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Yet Another Apology, Eh?
By Abhishek Joshi
Associate Editor
Just before the 100th anniversary of the Korea’s 1910 colonization, Naoto Kan, the Prime Minister of Japan, issued an apology last week that has been shrugged off by Koreans as yet another “meaningless statement” by Japanese leaders The highlights of the statement were the words “As demonstrated by strong resistance such as the Samil independence movement, the Korean people of that time was (sic) deprived of their country and culture, and their ethnic pride was deeply scarred by the colonial rule which was imposed against their will under the political and military circumstances” and “To the tremendous damage and suffering that this colonial rule caused, I express here once again my feelings of deep remorse and my heartfelt apology”.

Many Koreans say this statement is same as those issued by Prime Ministers Tomiichi Murayama and Junichiro Koizumi and lacks sincerity. Japan has yet to formally apologize to a few remaining comfort women that hold demonstrations in front of Japanese embassy in Seoul every week. South Koreans have not forgotten yet.

The importance of this apology can be sensed when one reads the complete statement carefully. Unlike past apologies, this was entirely directed towards the Republic of Korea, the official name of South Korea. Japan did not try to apologize for the inflictions brought up on much of East Asia during its colonial rule. The Lee administration in Seoul was quick to accept the apology. Though there are certain historical issues that plague Tokyo-Seoul relationship, President Lee wants to move forward to tackle myriad common threats that Tokyo and Seoul face.

The growing influence of China and the bold activities in past few months by North Korea threaten Japan and South Korea alike. Japan realizes this fact and it is eager to forge a close bond with South Korea. This apology, though seen as shallow by some Koreans, should not be neglected. In fact, both Japan and South Korea should act up on this apology and take necessary steps to create a favorable environment for further strengthening of the relationship for the greater good.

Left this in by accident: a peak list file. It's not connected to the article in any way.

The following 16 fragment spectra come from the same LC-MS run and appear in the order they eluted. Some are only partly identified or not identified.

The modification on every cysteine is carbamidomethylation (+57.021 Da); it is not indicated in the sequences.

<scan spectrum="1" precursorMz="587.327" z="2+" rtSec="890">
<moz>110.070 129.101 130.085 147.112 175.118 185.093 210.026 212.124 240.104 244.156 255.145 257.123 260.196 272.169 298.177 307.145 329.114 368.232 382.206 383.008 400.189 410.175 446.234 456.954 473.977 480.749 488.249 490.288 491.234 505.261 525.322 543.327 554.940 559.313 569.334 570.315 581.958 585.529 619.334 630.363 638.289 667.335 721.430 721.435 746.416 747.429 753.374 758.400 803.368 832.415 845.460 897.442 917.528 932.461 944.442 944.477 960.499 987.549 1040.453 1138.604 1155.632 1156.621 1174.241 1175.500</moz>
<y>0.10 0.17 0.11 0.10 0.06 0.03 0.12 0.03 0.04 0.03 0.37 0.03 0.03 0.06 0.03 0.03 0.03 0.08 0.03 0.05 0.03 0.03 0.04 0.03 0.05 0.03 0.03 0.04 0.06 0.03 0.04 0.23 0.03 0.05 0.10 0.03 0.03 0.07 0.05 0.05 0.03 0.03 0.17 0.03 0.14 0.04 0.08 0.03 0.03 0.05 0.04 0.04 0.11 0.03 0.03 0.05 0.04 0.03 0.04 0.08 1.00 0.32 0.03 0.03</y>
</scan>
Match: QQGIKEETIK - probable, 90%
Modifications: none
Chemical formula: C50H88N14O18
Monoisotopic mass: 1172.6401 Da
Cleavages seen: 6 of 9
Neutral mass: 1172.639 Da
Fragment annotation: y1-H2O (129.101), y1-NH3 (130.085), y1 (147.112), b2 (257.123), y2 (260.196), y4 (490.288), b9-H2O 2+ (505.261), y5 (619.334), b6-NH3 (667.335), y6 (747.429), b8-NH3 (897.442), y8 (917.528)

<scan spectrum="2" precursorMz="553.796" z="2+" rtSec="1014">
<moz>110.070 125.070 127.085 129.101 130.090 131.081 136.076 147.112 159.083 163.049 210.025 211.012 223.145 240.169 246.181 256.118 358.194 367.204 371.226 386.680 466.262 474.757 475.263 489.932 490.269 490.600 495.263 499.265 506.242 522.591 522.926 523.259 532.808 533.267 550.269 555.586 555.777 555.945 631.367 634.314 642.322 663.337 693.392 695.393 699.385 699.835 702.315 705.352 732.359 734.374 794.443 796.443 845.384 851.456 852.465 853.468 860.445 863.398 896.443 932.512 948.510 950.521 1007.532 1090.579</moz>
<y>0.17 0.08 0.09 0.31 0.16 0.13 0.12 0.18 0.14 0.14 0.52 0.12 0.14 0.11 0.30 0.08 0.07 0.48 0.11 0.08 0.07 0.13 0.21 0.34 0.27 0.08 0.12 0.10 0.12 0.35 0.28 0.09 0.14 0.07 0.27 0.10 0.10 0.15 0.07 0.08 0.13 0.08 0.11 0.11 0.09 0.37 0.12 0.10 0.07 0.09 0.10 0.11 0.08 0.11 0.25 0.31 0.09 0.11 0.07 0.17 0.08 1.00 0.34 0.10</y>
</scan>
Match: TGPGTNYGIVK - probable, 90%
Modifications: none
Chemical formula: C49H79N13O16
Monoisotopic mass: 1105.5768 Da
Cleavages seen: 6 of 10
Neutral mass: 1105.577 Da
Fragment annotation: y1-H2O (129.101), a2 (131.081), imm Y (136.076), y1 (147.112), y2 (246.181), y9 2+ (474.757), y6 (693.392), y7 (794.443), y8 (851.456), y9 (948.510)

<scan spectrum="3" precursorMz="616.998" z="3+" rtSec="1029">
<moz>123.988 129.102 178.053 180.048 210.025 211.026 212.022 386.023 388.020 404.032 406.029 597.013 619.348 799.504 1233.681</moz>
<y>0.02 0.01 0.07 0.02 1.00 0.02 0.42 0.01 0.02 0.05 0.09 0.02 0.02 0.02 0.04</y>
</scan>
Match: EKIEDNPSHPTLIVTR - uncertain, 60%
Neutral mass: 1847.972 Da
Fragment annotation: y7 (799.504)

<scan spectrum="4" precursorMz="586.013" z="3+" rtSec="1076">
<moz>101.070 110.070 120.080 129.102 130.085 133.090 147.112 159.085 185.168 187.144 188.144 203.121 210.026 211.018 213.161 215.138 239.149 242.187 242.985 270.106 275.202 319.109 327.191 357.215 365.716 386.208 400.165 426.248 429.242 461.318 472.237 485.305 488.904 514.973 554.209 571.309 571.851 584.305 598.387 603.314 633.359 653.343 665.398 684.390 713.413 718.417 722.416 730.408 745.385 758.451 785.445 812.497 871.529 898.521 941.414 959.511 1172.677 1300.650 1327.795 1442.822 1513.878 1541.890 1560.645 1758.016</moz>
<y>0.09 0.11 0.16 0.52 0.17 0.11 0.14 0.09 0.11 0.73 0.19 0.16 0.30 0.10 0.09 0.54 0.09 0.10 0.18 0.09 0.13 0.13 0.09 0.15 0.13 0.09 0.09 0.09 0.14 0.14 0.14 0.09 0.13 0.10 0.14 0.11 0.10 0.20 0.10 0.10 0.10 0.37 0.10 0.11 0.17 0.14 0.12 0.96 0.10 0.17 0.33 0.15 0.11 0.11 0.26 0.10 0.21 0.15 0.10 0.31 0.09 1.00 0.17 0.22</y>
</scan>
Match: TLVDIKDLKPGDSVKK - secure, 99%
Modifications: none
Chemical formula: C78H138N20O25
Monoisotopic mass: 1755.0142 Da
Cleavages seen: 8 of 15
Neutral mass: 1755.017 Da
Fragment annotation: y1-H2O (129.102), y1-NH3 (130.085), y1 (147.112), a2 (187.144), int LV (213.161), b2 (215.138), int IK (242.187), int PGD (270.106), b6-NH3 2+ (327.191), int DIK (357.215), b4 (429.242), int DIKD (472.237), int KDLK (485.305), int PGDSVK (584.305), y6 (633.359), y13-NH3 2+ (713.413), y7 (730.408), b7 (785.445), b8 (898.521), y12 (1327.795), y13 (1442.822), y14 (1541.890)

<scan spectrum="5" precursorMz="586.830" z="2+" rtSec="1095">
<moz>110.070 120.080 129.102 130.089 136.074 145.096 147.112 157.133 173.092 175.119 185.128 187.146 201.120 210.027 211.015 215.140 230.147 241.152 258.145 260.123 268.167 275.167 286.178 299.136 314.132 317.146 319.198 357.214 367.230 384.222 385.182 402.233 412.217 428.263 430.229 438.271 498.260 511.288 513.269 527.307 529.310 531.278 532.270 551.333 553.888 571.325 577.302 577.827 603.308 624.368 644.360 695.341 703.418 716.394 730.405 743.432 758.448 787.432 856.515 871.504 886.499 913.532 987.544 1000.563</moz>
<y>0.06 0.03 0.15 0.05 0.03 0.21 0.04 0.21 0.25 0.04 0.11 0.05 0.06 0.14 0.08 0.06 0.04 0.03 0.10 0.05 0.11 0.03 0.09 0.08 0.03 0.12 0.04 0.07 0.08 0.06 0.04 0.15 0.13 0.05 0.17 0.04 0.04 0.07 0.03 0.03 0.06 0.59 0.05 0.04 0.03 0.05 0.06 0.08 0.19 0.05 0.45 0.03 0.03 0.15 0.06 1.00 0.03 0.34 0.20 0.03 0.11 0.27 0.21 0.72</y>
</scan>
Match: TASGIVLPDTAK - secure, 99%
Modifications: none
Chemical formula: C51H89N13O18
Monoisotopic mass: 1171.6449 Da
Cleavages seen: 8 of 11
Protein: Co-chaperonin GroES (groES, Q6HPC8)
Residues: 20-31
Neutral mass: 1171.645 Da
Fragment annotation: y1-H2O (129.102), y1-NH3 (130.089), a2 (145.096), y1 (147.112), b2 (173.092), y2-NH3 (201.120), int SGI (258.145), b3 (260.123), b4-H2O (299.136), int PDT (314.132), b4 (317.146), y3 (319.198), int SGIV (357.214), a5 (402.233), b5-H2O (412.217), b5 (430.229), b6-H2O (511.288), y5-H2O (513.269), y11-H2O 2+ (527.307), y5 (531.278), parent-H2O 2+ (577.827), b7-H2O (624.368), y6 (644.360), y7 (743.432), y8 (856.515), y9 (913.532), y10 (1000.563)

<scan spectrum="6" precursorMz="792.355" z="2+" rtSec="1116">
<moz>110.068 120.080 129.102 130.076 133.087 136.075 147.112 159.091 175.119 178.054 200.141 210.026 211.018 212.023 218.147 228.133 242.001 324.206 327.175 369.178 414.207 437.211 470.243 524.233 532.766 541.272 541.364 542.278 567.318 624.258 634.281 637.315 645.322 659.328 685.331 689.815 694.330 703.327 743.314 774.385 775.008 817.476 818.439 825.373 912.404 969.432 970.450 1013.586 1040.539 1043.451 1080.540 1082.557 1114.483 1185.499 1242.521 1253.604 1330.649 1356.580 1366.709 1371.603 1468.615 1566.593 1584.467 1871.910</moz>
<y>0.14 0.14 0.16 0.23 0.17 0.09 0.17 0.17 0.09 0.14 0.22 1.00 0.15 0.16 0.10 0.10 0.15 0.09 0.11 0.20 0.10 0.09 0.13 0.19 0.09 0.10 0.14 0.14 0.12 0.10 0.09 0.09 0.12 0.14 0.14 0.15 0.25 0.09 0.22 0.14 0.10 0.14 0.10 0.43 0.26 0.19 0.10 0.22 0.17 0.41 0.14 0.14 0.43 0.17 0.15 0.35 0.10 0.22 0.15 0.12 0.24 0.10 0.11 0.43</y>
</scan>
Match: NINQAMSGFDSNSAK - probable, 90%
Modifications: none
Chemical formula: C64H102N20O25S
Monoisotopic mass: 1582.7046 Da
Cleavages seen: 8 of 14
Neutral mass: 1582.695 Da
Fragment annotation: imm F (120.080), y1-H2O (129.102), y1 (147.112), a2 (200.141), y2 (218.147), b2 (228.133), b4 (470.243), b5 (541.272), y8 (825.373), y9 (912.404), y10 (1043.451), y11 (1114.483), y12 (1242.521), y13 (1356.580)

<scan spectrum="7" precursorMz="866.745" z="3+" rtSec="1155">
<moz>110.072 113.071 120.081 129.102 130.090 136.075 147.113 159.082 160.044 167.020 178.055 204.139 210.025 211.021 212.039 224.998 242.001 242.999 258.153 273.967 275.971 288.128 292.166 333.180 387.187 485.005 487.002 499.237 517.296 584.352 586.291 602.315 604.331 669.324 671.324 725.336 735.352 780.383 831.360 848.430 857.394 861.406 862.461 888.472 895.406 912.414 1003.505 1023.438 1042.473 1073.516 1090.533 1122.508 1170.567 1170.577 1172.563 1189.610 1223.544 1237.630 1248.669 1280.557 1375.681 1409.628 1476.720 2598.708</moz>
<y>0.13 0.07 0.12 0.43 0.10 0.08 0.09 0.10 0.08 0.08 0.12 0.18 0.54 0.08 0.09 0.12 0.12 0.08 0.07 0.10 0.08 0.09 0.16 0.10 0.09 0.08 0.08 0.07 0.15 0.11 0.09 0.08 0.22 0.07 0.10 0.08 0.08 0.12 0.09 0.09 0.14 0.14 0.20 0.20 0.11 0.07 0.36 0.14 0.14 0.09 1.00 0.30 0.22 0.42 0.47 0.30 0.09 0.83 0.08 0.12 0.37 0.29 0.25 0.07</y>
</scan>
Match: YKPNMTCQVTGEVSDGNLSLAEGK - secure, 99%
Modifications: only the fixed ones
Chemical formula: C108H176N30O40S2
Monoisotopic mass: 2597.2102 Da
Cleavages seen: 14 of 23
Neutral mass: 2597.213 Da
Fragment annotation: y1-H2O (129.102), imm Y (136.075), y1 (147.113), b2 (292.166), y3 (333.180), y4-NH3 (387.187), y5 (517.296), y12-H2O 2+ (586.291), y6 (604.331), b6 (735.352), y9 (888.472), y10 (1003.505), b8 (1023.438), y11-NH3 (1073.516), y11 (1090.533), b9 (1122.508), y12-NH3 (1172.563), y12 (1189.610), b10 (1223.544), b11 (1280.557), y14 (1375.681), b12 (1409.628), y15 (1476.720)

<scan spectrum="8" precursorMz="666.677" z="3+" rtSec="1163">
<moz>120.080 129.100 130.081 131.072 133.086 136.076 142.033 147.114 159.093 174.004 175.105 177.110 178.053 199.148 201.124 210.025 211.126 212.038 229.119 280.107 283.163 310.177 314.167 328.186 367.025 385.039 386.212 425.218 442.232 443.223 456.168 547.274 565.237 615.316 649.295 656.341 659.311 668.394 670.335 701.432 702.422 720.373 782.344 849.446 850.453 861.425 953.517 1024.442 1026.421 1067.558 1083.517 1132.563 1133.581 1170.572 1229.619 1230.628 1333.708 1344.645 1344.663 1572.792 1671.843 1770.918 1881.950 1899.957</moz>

The handling of Cheonan fiasco in UN has shown South Korea that China’s blessings will always protect North Korea, even when North Korea violates international laws. Washington and Seoul insiders know that North Korea has the backing of a strong and powerful China, thus North Korea dares to act whimsical. With two unfriendly neighbors, the only now-neutral neighbor that South Korea is left with is Japan. Though the United States claims to act for and with South Korea in case of a danger, the tens of thousands of troops, commanded by a leader thousands of miles away, cannot provide a psychological support that a friendly neighbor can provide.

The indifferent attitude to this apology by Koreans may deter the Kan administration and the Japanese public to further act up on resolving the existing qualms of Koreans. The Democratic Party of Japan (DPJ), unlike the conservative Liberal Democratic Party (LDP), wants to act on and accept the atrocities committed by Japan in the past. What Japan needs from Korea is an appreciation of the fact that over the years the tone of the apology has been changing. At least, this Prime Minister won’t make a quick visit to Yasukuni Shrine after apologizing for Japan’s past crimes. Many may claim that Japan has never acted on its apologies in the past, but Japan never had DPJ in power, did it?

It is difficult to forget the tumultuous and an unjust past but a positive reaction by Koreans, now, may make the Kan administration take up the annexation treaty and the comfort women issues defying the conservatives in Japan. May be, the few remaining comfort women will get what they have always wanted from Tokyo. It is imperative that Koreans act and Japan follow that with yet another bold step. President Lee has started taking the necessary steps and hopefully many Koreans will join him.

A lasting peace in East Asia, a no-arm race region and a denuclearized Korean peninsula can not be achieved until South Korea and Japan resolve their differences.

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Mr. Abhishek Joshi serves as associate editor of The Seoul Times. He graduated from the School of Electrical Engineering of Seoul National University. He was also a member of SNU Quill, first English magazine from Seoul National University, as a writer.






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